BEIRUT: The formation of the new government is an achievement for all of Lebanon and has returned the country to a time when Hezbollah did not have a veto over Cabinet policy, the Future Movement’s secretary-general told The Daily Star.
Hezbollah’s intervention in Syria will also guarantee the party’s military defeat and herald its end as a powerful force in Lebanon, Ahmad Hariri said.
In an interview with The Daily Star hours after the announcement of a new Lebanese government Saturday, Hariri discussed his party’s policy priorities, the coming battle over the ministerial policy statement, presidential elections, relations with Hezbollah and the start of trial at the Special Tribunal for Lebanon.
Hariri described the Cabinet formation as “an achievement for all the Lebanese” who had suffered due to the instability brought about by Hezbollah’s participation in the war in Syria.
He said the Future Movement agreed to join the Cabinet to ensure presidential elections happened on time. While the Cabinet does not have a “magic wand,” he said, it will strive to stop the social, economic and security decline in Lebanon.
Hariri also said the Cabinet formation had major political implications. The new government ended the era of what he described as the “coup government” of Prime Minister Najib Mikati, returning Lebanon to what he called the “pre-May 7” era.
Hezbollah fighters seized control of West Beirut on May 7, 2008, after months of political paralysis prompted by an attempt by Fouad Siniora’s government to shut down the party’s telecommunications network.
The fallout from the crisis led to the Doha Agreement, which gave Hezbollah and its allies a blocking third of the seats in the Cabinet under the understanding that it would not use that advantage to topple the government.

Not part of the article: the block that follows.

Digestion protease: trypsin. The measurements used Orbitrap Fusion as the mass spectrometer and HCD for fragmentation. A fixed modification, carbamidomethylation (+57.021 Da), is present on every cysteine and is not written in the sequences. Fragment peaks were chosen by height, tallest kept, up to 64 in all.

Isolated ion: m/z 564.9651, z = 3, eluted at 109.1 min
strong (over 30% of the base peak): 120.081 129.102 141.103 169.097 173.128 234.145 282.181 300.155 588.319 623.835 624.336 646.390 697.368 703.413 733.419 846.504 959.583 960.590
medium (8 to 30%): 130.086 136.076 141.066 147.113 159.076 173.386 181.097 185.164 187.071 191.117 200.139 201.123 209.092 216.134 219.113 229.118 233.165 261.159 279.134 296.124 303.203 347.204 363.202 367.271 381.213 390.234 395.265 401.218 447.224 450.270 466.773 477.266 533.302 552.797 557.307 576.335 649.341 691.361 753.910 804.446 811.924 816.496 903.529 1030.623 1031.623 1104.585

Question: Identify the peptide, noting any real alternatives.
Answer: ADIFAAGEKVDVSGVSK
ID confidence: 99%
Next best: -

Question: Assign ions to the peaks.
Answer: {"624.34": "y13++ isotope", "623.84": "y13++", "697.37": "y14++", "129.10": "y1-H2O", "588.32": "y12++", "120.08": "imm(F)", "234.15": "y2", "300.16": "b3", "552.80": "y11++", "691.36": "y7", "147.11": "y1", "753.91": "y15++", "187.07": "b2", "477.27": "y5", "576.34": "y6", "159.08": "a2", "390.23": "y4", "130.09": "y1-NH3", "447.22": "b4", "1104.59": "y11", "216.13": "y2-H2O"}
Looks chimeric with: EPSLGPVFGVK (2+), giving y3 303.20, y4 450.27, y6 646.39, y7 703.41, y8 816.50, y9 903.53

But Hezbollah-allied ministers walked out of Prime Minister Saad Hariri’s government in January 2011 due to disagreements over the Special Tribunal for Lebanon, the court prosecuting those responsible for former Prime Minister Rafik Hariri’s assassination, which was widely expected to indict members of Hezbollah.
Hailing the new Cabinet, Ahmad Hariri said: “Every step we take that returns prestige to the state is a victory for our movement.”
He also addressed criticisms by his party’s popular base over its decision to form a government with Hezbollah. The Future Movement previously maintained that Hezbollah’s withdrawal from Syria was a precondition to forming a government. But Hariri said the Future Movement knew it would not be able to change Hezbollah’s position.
“In politics we have to prioritize mind over emotion,” he said, adding that the move stemmed out of pragmatism in order to protect Lebanon from dangers that included suicide bombers and rising extremism.
However, Hariri described Hezbollah as “another side of the coin” to the fundamentalist groups fighting in Syria.
“What is happening in Syria is a devastating sectarian war between Sunni extremists and Shiite extremists,” he said. “We are outside this scene, and we fight against it.”
In addition, Hariri said that Hezbollah’s participation in the Syria was strategically beneficial to its opponents in Lebanon.
“Hezbollah’s participation in Syria is the beginning of the end of that party – militarily and morally and with their own hands,” he said. “They went themselves to a bloody quagmire [from which] they will not emerge victorious.”
Hariri said it was apparent that it was impossible to conduct a dialogue with Hezbollah “as long as it looks upon other Lebanese as weak and itself as strong.”
“We do not care about Hezbollah,” he added. “Hezbollah has illusory dreams of victory. What we care about is the Shiite sect.”